Certainly Schaeffer’s explicitly historical account of the superiority of Christendom as a culture hewn from the Christian worldview, and the inferiority of modern culture as secular ideas have become more prominent, had significant gaps in it, and the gaps were not accidental: he systematically avoided historical facts that would weaken his thesis, and there are many. He has been called to account for this, not just by those who do not share his ideology or worldview, but also by those who do, such as his Evangelical Christian biographer, Barry Hankins. What is particularly disappointing in Schaeffer’s analysis of Western culture is that he employs an obvious historical double standard (he is not alone in this; in my own limited reading of Evangelical writings, it is the norm, and it can be found in any ideological apologetic writings): While avoiding whatever history that weakens his own arguments, he is not shy to apply the worst aspects of history that he thinks weakens ideologies he opposes, particularly any that can labeled as secular or godless.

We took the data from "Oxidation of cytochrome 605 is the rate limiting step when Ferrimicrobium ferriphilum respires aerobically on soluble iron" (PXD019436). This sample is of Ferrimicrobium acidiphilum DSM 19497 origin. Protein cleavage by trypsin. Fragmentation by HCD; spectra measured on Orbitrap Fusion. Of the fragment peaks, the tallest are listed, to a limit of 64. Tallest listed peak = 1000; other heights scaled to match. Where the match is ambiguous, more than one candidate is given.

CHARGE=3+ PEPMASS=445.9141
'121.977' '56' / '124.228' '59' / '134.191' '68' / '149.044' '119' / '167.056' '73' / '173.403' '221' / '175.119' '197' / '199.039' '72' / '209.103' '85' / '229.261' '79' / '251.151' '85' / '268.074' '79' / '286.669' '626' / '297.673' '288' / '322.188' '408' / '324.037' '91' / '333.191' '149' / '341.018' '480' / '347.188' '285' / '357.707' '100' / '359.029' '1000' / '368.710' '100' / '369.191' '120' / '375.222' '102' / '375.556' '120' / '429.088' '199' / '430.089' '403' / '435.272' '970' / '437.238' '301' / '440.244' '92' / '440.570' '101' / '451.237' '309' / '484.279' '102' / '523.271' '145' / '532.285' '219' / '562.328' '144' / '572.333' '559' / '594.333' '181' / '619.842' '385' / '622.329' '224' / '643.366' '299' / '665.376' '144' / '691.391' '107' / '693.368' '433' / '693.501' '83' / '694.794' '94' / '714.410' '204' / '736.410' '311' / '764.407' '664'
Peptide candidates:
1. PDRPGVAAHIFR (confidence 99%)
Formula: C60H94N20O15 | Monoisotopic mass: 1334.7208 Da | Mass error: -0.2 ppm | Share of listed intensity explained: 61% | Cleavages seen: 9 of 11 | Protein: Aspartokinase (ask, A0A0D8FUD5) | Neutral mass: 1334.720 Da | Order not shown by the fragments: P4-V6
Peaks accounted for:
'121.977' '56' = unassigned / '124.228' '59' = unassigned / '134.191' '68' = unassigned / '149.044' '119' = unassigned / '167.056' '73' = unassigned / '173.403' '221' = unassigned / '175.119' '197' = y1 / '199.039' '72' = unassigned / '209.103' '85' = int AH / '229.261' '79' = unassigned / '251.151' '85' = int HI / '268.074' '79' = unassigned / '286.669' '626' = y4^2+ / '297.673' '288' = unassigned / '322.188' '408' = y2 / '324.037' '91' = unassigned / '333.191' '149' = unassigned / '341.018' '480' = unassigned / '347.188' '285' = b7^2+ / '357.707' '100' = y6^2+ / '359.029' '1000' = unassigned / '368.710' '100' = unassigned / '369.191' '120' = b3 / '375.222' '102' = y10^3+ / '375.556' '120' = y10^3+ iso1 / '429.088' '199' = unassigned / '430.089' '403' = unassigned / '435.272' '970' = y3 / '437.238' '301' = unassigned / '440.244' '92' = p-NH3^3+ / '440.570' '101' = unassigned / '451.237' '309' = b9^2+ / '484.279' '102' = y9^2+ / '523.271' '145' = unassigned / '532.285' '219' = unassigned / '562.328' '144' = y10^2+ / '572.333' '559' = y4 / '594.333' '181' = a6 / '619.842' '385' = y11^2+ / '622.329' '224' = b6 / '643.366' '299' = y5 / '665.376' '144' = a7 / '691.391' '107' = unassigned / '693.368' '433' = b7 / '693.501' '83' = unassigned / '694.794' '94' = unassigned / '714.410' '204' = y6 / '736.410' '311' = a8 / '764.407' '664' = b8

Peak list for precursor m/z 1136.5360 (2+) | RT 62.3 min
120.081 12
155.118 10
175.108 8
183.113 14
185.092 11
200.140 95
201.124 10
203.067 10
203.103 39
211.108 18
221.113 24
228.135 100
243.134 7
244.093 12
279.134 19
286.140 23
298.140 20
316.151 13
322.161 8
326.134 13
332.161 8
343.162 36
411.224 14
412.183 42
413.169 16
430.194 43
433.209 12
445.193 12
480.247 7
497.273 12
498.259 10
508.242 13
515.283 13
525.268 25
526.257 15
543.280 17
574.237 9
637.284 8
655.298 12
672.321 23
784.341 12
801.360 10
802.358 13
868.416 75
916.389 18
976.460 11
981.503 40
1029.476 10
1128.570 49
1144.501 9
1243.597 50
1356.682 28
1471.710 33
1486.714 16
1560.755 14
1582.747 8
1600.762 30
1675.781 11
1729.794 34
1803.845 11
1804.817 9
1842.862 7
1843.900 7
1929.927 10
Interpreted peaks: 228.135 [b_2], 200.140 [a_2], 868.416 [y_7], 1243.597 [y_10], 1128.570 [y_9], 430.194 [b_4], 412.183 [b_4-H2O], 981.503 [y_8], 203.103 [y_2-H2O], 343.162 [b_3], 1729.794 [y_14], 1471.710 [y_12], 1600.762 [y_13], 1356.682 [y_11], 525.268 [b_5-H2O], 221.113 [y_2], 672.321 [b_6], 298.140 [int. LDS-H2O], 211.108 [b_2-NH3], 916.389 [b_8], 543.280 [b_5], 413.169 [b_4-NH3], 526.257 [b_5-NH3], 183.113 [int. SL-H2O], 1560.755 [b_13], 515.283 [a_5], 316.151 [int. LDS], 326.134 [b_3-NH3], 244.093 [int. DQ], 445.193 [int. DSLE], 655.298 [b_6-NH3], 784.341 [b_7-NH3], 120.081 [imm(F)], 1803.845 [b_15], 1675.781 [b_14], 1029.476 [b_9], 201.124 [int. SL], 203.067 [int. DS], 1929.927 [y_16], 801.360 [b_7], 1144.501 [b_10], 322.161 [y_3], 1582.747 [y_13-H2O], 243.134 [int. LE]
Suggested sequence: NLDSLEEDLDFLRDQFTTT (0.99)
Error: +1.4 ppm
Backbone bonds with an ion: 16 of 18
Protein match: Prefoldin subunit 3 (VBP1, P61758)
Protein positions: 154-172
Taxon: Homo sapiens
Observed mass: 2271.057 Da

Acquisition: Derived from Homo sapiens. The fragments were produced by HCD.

Beyond the intellectual dishonesty, Schaeffer’s analysis is often simplistic and trite where it is not plain wrong, for example assigning the historical blame for the Holocaust strictly to secular ideas like Darwinism, while ignoring the large historical contribution of anti-Semitic Christian culture, and ignoring those things in human behavior that transcend ideology, that is to say the motivations of fear and greed and hate, the survival instinct, institutional inertia, etc. The vileness of historical Christian anti-Semitism is partly the vileness of the almost universal use of scapegoats by human societies: The scapegoating of Jews in Europe would likely occurred whether under another religion or no organized religion at all.

      My own point of view echoes Rod Dreher’s aphorism: Ideology is partial truth masquerading as the whole truth. The Bible, for example, is neither complete nor inerrant, unless those words are theologically twisted beyond any common understanding. This does not mean that God has not laid out a way for us to live our lives, but that we are constrained by our human limitations to fully comprehend them (it seems to me that Paul’s allusion to looking through a glass darkly is a Biblical description of exactly that).